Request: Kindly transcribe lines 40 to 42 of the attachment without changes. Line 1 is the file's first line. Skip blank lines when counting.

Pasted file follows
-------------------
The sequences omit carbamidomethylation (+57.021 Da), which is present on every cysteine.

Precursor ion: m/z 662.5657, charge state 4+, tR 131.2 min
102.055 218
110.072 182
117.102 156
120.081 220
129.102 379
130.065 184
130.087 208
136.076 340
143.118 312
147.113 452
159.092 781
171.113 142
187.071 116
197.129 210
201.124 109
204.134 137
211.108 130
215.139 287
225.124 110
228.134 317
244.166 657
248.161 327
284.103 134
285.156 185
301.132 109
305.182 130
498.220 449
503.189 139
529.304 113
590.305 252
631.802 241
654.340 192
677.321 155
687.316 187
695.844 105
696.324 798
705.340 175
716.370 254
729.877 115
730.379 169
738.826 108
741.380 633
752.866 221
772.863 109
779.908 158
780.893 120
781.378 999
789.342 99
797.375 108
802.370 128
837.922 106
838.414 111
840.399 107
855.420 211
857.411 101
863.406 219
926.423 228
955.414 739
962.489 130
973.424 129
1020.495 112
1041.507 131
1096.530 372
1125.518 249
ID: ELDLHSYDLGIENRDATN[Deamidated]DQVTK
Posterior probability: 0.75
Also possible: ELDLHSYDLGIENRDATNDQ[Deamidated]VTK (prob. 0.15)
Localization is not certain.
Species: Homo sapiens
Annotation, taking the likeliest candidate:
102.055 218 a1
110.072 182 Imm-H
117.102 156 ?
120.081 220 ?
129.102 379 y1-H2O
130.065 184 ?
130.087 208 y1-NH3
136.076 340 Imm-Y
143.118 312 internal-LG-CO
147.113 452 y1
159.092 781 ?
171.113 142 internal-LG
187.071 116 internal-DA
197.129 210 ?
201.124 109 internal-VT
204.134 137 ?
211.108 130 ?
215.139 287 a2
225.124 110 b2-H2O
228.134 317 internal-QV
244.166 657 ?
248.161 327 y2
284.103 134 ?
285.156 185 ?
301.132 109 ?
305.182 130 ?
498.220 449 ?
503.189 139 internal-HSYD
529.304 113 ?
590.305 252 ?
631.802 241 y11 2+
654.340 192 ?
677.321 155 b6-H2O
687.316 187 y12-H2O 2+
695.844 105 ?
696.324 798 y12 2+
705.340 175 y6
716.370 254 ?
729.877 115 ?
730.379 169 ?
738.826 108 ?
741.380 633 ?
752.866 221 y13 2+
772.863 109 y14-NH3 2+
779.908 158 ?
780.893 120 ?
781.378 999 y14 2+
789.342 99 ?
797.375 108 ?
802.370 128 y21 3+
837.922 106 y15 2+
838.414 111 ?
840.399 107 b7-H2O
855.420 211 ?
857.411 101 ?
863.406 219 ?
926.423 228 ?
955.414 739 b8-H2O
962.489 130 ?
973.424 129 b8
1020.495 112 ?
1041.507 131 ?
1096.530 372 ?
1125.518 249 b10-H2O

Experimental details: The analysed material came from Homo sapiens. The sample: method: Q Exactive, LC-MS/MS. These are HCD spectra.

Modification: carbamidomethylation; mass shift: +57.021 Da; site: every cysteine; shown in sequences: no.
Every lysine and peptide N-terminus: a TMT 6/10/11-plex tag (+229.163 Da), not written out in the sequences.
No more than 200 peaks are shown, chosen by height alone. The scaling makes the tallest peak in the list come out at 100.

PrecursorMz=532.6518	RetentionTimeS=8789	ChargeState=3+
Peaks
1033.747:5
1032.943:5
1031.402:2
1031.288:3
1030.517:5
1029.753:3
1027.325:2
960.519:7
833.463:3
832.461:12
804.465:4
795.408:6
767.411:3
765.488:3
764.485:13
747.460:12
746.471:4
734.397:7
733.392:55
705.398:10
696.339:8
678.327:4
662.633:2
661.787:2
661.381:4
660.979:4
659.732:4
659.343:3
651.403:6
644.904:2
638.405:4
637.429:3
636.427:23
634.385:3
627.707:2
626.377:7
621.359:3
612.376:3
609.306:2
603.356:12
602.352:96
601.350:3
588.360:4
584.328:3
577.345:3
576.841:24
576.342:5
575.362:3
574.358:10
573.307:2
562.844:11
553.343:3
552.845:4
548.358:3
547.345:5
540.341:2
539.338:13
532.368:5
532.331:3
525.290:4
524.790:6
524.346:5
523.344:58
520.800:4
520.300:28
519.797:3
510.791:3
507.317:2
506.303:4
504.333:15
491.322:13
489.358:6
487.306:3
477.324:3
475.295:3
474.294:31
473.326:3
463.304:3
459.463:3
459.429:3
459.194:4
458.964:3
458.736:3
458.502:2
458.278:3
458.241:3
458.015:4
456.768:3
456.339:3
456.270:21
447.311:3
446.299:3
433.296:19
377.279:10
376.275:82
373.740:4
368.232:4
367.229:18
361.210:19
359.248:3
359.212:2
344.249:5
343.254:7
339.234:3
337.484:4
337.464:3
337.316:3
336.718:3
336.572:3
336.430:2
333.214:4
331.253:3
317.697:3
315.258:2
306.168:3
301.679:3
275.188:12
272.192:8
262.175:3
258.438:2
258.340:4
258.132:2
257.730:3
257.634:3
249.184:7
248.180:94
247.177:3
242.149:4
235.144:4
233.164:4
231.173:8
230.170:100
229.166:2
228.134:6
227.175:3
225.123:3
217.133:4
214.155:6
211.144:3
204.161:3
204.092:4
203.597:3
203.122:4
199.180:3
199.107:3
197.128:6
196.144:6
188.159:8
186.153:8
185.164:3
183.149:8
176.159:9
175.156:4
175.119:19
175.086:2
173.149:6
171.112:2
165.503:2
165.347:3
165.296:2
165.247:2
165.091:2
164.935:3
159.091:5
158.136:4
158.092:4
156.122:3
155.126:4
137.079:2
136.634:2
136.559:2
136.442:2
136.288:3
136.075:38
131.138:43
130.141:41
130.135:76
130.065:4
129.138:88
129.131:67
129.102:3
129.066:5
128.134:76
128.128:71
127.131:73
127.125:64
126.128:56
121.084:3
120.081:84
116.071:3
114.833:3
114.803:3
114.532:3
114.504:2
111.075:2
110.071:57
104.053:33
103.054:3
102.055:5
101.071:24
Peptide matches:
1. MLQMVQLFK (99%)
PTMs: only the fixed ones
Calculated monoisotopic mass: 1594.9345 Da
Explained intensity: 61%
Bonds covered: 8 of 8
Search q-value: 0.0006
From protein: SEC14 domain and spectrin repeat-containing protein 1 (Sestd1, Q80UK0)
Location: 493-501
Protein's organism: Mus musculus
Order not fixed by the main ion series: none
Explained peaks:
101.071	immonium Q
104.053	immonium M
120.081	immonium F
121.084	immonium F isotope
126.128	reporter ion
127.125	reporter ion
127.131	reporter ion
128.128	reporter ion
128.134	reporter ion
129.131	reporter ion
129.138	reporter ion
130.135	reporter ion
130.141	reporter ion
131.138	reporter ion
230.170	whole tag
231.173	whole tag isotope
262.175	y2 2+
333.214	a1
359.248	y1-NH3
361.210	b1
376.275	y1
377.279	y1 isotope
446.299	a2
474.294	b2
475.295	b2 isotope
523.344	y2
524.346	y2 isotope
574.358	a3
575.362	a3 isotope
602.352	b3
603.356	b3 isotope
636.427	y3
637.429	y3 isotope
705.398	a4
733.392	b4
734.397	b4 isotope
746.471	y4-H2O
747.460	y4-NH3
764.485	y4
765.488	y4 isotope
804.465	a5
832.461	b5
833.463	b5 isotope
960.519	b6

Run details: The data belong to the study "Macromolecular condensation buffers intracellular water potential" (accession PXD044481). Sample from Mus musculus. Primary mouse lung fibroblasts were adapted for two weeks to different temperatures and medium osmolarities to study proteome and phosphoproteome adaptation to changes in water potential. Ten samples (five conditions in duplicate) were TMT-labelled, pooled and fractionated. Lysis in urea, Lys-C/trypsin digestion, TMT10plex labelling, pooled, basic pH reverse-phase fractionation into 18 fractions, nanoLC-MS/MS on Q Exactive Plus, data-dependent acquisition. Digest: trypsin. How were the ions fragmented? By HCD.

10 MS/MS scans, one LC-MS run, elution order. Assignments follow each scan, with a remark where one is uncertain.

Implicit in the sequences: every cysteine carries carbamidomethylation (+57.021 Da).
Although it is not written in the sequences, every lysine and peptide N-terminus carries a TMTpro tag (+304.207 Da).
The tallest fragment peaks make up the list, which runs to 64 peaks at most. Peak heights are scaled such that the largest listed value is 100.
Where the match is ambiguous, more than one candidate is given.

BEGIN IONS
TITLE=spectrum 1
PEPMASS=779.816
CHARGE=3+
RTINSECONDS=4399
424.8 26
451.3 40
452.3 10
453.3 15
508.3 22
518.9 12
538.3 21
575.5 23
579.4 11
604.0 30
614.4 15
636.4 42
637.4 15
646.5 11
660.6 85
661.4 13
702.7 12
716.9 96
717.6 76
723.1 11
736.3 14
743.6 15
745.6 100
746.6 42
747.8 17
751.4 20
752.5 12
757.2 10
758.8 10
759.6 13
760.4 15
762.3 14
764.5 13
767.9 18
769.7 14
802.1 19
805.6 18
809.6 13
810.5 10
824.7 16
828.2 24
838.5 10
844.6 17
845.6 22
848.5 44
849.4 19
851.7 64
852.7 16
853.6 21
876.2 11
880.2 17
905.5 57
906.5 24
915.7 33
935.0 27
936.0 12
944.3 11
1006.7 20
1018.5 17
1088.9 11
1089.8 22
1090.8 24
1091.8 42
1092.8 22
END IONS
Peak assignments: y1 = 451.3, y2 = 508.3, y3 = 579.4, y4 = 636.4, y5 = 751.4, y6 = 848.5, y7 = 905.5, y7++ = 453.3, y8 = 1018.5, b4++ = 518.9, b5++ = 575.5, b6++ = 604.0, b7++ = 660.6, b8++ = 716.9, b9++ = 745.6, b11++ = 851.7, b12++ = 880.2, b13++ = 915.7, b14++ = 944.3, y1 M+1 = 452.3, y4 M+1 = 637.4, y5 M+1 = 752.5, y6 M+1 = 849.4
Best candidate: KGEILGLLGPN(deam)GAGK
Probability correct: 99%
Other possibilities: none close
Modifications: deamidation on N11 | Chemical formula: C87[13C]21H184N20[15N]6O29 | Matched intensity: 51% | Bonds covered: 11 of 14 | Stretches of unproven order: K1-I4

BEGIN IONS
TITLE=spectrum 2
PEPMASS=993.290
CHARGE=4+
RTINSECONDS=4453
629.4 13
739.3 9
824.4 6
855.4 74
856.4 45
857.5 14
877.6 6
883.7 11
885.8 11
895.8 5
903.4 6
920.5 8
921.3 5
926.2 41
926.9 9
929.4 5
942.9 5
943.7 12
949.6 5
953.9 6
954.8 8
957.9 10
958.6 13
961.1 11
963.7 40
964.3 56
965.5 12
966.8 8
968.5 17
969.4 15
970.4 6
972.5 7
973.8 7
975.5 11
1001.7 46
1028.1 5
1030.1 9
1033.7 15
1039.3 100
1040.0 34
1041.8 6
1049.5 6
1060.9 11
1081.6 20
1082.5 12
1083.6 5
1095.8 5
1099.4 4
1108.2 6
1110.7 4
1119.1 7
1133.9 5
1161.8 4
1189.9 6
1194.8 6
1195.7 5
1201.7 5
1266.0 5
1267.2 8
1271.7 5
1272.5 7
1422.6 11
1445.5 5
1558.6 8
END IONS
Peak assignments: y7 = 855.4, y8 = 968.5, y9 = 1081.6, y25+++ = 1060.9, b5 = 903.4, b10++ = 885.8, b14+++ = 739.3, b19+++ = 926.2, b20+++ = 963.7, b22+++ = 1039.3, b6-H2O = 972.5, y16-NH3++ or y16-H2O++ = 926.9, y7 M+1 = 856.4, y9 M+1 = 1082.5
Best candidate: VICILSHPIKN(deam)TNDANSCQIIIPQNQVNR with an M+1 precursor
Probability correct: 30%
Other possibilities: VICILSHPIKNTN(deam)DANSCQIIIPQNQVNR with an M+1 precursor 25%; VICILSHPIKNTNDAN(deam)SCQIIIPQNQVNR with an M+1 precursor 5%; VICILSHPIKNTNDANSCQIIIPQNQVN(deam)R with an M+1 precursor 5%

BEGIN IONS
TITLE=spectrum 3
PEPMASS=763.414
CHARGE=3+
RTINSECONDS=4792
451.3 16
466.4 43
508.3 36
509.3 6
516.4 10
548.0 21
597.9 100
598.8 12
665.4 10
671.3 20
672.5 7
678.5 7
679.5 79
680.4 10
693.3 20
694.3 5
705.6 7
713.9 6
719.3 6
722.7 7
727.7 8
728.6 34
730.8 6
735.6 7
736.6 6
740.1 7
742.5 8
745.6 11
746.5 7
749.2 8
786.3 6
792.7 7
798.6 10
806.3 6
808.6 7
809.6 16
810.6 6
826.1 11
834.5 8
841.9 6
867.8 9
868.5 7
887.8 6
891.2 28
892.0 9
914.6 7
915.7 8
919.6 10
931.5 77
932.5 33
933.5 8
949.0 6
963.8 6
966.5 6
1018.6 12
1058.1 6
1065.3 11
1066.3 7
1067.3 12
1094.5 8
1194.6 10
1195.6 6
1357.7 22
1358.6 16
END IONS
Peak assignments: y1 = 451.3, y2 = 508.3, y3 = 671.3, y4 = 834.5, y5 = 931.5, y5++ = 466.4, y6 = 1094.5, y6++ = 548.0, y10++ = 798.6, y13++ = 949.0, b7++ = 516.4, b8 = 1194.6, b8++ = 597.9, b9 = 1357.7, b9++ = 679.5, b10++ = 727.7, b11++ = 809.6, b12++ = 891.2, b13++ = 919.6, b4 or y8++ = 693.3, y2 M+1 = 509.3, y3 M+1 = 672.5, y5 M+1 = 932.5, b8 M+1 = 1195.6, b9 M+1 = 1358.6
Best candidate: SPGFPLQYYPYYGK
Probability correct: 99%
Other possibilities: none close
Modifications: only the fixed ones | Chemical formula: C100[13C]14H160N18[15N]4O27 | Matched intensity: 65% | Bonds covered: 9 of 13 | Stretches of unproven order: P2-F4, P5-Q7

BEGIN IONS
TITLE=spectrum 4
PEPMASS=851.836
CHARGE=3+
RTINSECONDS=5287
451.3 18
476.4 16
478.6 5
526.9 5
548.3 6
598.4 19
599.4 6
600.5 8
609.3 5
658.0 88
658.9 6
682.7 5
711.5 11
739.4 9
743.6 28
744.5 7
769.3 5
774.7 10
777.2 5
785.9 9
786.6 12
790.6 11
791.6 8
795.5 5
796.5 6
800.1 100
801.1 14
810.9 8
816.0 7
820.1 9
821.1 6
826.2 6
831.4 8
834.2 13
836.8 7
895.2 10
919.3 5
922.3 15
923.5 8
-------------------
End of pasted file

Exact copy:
716.370 254
729.877 115
730.379 169